Washington is reportedly considering opening all US financial records to national intelligence agencies in order to prevent future crimes. Only the FBI has had unlimited access to such databases; other agencies had to file case-by-case requests.
The Obama administration is preparing legislation to enable the country’s numerous security and intelligence agencies to spy on the accounts of US citizens, Reuters has revealed. The scheme’s stated aim is to help to identify and track terrorist cells, expose money-laundering schemes, trace criminal syndicates and curb corruption.
“It’s a war on money, war on corruption, on politically exposed persons, anti-money laundering, organized crime,” Amit Kumar, the UN advisor on Taliban and a fellow at the Democrat-established Center for National Policy think tank told Reuters.
The plan, dated March 4, is in its early stages but appears to have no judicial obstacles, as US legislation does not prohibit the exchange of information between government bodies. However, human rights activists have already criticized the plan
The planning document obtained by Reuters that the US Treasury’s financial database, which previously was only fully accessible by the FBI, will soon be integrated with national criminal, intelligence and other databases to become accessible to “law enforcement, counter-terrorism agencies, financial regulators and the intelligence community.”
Today, the US Treasury’s Financial Crimes Enforcement Network (FinCEN) does not only collect data on clients of financial institutions, it also gathers reports of so-called ‘suspicious client activity’.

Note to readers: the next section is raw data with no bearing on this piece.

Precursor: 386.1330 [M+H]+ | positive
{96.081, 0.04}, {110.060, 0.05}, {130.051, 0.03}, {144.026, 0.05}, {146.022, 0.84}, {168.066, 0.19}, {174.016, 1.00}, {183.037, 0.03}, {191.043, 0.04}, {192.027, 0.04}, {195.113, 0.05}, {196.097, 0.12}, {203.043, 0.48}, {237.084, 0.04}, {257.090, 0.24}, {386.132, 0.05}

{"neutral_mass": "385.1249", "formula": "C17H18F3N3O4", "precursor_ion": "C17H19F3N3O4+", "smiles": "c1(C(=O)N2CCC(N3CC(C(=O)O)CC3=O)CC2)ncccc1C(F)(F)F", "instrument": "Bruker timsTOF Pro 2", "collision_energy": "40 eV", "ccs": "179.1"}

An estimated 25,000 financial institutions operating inside US territory – like banks, money transfer agencies, securities dealers and casinos – are obliged to report any activity considered suspicious, such as large (over $10,000) cash transfers, strangely account structures, computer hacking, counterfeiting and suspected money laundering.
The system is arranged so that if a bank is revealed to have not reported its clients’ suspicious activities, it risks of paying severe fines. Many banks err on the side of caution, and file reports on any activity deemed even slightly unusual: Every year, 15 million ‘suspicious activity reports’ are filed to the US Treasury, which allocates considerable resources to deal with them all.
If the Obama administration’s financial spy plan is enacted, US government agencies will have access to virtually all financial information on citizens or foreigners doing business in the US.
Currently, investigating a financial crime involves unraveling a tangle of evidence that could lead to a certain person, such as demanding a specific financial dossier from FinCEN. Once agencies like CIA, NSA or Counter Terrorism Center are allowed unrestricted access to FinCEN data, it would become possible for them to target an individual and arrest them for a crime for which they are not currently under investigation.
A US Treasury spokesperson vowed the agencies will adhere to safeguards outlined in both the Bank Secrecy Act and the US PATRIOT Act: “Law enforcement and intelligence community members with access to this information are bound by these safeguards.”
But Michael German, the senior policy counsel for the American Civil Liberties Union, told Reuters that “the intelligence community simply ignores the rules” when it comes to how sensitive information is used.
German recalled Congress had refused to approve a similar plan a decade ago, but now “the guidelines were subsequently loosened… It’s in a black hole.”